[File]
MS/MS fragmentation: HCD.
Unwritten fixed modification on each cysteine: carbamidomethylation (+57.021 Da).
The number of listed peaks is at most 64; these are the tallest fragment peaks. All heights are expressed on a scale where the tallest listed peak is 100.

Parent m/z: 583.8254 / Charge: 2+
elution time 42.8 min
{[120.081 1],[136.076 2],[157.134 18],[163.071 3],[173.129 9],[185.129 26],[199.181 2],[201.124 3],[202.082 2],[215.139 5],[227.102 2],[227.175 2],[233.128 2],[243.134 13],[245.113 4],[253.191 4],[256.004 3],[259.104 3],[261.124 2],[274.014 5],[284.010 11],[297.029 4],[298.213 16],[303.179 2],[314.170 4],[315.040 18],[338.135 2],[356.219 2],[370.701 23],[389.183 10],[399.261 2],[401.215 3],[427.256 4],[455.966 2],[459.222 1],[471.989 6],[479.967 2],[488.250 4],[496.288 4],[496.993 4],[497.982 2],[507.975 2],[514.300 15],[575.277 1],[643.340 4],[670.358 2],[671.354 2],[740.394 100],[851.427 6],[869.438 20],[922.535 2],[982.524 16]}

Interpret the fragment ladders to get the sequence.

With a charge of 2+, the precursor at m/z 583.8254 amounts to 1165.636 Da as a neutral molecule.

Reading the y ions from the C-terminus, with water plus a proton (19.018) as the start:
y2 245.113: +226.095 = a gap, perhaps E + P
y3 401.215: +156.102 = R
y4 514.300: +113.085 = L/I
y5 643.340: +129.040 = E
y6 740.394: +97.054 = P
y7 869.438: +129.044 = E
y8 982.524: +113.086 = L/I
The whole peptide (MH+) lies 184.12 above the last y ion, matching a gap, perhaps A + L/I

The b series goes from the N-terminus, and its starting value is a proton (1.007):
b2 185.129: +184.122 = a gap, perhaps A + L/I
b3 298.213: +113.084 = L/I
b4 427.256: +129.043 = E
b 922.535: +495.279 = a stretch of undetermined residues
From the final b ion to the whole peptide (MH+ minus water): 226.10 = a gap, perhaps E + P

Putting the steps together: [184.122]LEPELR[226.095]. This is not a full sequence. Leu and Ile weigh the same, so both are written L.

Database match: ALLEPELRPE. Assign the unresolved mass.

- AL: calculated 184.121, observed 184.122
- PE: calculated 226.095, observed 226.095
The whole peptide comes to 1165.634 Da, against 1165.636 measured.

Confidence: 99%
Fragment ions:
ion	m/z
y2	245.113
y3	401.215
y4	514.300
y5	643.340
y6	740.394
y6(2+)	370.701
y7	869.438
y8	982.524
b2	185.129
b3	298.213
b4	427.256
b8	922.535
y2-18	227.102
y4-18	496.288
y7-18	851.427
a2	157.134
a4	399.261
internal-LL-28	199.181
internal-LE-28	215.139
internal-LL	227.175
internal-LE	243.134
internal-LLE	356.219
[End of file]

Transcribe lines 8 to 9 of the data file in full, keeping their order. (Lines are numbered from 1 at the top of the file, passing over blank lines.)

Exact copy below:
With a charge of 2+, the precursor at m/z 583.8254 amounts to 1165.636 Da as a neutral molecule.

Reading the y ions from the C-terminus, with water plus a proton (19.018) as the start: